From the pages of the past! Ads of yesteryear – Golgo 13

Golgo 13 was one of those titles that stood out from everything else when it arrived in 1988. It put you in the suit of Golgo 13, the kind of sniper that Vasily Zaitsev would probably have called comrade had they fought together. And he’s being blamed for shooting down a CIA chopper carrying a top secret bioweapon which goes missing.

I didn’t learn until years later that Golgo 13 is based off of the manga with the same name that has been running since 1969 in Japan. His real name is Duke Togo and he’s a professional assassin by trade, perhaps the best shot in the world, and whose past is still shrouded in mystery after so many decades in print. Typically scrubbed by Nintendo, none of that made it into the game or the manual. I thought the guy was some kind of independent spy with mad sniper skills for a long time until I learned about the manga.

This was a favorite of mine. The game splits the action into different perspectives. Most of the action takes place in side scrolling, shoot ’em up scenes as Golgo shoots back at enemies while heading to his next point of contact. The most aggravating problem was that Golgo had only one speed – walking swagger. The more adventurous portion takes you to cut scenes and out-of-the-way places to meet up with other agents or enemies along with 3D mazes where clues can be hidden.

The 3D mazes, in particular, locked you into first-person, grid-based movement and the instruction manual even had maps to all of them, probably in case the technology was a little too new to some players. Items such as healing goodies and grenades were used to get by guards and blow through walls to escape to cause even more spy-based chaos elsewhere.

The game also let Golgo flex his sniping skills with first-person pan and zoom sequences involving shooting down choppers or other targets to survive to the next area. Once in awhile, it snapped to a special scope view for a cinematic kill shot.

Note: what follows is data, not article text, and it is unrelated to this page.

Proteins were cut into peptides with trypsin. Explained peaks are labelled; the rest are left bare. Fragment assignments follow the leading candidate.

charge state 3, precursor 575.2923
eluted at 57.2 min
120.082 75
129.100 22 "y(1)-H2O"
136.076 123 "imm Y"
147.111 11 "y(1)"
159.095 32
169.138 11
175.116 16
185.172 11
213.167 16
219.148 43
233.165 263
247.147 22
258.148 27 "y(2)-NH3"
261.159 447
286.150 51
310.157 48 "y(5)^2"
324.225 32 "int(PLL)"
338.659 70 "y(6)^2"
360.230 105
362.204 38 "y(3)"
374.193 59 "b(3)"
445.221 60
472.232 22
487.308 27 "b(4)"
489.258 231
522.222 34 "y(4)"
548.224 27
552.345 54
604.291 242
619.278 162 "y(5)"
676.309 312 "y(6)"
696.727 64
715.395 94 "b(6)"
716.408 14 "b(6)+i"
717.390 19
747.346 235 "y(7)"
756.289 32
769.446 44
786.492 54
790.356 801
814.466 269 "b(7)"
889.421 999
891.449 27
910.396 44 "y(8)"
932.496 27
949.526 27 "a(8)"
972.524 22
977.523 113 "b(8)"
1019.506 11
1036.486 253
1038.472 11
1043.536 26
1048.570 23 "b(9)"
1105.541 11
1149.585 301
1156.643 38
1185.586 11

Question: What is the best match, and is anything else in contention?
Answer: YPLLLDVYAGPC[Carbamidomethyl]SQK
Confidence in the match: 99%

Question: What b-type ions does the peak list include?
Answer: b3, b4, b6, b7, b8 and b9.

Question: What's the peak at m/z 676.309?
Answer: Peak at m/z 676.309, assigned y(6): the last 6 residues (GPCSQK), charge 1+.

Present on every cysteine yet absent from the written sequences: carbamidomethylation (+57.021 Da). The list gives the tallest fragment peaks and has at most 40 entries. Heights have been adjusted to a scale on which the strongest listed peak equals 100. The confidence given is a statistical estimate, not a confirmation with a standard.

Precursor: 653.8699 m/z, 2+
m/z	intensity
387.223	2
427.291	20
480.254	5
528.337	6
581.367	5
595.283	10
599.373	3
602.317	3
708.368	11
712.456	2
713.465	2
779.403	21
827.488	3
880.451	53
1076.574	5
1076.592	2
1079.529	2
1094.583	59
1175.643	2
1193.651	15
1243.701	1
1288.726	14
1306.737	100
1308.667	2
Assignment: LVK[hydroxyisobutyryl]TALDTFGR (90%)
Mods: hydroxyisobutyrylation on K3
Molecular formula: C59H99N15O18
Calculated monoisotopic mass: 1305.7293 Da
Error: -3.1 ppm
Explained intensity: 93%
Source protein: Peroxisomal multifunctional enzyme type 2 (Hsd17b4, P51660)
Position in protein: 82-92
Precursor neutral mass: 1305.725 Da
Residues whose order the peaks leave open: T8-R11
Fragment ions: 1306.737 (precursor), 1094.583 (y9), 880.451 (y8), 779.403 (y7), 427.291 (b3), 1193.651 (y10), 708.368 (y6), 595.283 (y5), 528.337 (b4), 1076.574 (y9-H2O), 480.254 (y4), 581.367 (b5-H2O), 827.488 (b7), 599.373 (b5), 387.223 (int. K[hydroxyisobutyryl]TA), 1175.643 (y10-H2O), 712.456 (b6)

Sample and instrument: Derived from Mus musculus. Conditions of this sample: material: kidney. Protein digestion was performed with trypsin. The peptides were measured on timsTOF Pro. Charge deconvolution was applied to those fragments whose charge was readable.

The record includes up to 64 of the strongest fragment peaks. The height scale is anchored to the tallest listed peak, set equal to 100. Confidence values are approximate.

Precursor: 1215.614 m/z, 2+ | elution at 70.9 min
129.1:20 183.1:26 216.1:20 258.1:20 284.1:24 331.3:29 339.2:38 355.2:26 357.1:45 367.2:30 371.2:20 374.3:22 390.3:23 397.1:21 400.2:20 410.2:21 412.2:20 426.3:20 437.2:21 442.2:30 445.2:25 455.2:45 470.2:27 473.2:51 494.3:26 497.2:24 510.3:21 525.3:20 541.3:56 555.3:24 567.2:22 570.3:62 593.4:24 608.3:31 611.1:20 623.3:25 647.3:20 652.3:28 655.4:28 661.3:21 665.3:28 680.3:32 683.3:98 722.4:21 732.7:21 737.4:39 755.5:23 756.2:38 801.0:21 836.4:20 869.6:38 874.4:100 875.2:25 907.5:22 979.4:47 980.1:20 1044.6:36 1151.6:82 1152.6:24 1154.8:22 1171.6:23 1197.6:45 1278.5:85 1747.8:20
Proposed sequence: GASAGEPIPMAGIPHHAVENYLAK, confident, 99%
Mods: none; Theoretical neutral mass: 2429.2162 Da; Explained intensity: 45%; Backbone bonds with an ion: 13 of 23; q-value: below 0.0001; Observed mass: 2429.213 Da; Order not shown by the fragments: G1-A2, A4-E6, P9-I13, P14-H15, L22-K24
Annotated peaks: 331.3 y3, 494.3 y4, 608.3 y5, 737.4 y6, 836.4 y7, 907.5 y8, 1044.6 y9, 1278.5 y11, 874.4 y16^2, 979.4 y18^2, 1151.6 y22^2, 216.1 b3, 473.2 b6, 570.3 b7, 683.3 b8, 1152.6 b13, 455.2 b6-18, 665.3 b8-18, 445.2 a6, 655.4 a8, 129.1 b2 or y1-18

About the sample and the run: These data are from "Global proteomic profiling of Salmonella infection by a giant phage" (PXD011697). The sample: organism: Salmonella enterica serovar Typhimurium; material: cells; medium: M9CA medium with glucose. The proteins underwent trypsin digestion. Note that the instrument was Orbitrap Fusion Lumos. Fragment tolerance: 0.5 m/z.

As violent as its material sounded, it wasn’t bloody or stamped too much in reality despite being grounded in the present of the 80s using places such as Berlin’s Tegel Airport and the Cold War as backdrops. That was one of its most alluring factors to me in that this silver colored NES box boasting a “Top Secret Episode” inside was as action spy game. Just not with Bond, but it would be good enough for me. From the opening theme to the movie-like credits at the end, Vic Tokai clearly wanted to blend storytelling in with gameplay.

The side scrolling graphics were pretty crude and Golgo could jump higher than an NBA forward in his prime as if his shoes were loaded with springs. Action-wise, however, it could be tough in spots but was far from being impossible as long as you kept an eye on your bullet supply and could get through those mazes. Despite the crude graphics, some shots didn’t leave much to the imagination no matter how low-res things appeared.

The game was also pretty honest in certain other aspects making it an almost adult producton. Cigarettes restored health and there were references or implied scenes on sex and drinking, though not anything more explicit than you might hear on television nowadays. But for a game on the NES back in the day, it was daring stuff.

The low key approach of its characters and the conspiratorial atmosphere fostered the sense of a secret struggle being fought against the tapestry of the Cold War. Later, as you uncovered more clues and buried more bodies with Golgo’s custom M-16, you went up against the leader of DREK – the organization that was responsible for the chopper incident and the theft of  the Cassandra G bioweapon.

And the leader looked like cyborg Hitler though he was called Smirk instead probably because of Nintendo’s on again off again censorship mood. You had to fight his brain in a computer jar further on along with his clones, but after that, DREK was finished and the truth was finally out. Later that same year, he’d also show up in Bionic Commando, though not as a cyborg ubermensch.

Not a whole lot was revealed in the ad below other than scum holding a beautiful woman hostage and Golgo 13 getting ready to give the guy a third eye while a black cat hisses next to a faux Mercedes. A few quotes added more color, though even with this little to go on, Golgo 13 was one of those unexpected surprises pulling spy fans into an exciting Cold War action title.

Golgo 13 ad 1988

Instead of ghosts and princesses, Golgo 13 let you play secret agent man in a Cold War of bullets, mysterious agents, underground mazes, and Hitler’s brain in a computer.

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